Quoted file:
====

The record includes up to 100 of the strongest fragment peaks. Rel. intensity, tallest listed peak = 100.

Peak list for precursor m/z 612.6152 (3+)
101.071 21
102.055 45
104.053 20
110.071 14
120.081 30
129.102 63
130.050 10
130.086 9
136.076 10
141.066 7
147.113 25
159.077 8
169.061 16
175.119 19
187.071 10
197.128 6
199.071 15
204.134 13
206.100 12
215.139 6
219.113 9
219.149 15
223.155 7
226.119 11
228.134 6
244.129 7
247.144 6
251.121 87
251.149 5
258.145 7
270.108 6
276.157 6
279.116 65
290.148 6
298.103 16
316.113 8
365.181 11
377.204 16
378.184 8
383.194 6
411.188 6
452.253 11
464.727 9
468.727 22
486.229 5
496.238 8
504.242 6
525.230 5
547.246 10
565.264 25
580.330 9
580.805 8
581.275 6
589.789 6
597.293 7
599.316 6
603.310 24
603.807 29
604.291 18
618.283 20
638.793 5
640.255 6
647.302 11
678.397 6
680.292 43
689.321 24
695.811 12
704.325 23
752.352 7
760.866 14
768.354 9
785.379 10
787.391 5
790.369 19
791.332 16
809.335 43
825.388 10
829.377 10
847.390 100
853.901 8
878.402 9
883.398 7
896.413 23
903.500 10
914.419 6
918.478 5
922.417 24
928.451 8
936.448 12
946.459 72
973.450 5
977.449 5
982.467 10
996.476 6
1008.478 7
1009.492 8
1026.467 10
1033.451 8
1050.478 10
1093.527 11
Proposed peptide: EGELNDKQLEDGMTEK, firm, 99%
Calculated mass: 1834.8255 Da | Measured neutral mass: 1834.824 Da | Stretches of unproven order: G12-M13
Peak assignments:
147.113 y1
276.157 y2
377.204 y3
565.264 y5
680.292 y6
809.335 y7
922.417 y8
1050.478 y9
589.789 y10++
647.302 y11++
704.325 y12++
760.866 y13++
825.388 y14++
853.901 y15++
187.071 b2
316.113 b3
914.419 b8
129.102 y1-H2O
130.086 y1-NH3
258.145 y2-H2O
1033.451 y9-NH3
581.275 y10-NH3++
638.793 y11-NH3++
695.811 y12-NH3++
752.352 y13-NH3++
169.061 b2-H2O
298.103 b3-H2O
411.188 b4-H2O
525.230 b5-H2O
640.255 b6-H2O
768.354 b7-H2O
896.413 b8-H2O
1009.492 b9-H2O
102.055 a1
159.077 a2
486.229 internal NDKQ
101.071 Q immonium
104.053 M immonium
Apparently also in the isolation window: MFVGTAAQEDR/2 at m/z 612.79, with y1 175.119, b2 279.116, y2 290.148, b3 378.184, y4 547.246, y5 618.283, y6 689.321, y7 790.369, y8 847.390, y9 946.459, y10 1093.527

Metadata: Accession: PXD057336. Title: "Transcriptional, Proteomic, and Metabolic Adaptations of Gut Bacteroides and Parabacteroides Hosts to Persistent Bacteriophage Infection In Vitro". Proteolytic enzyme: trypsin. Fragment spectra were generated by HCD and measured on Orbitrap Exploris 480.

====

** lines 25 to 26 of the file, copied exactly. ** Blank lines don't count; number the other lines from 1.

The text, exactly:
223.155 7
226.119 11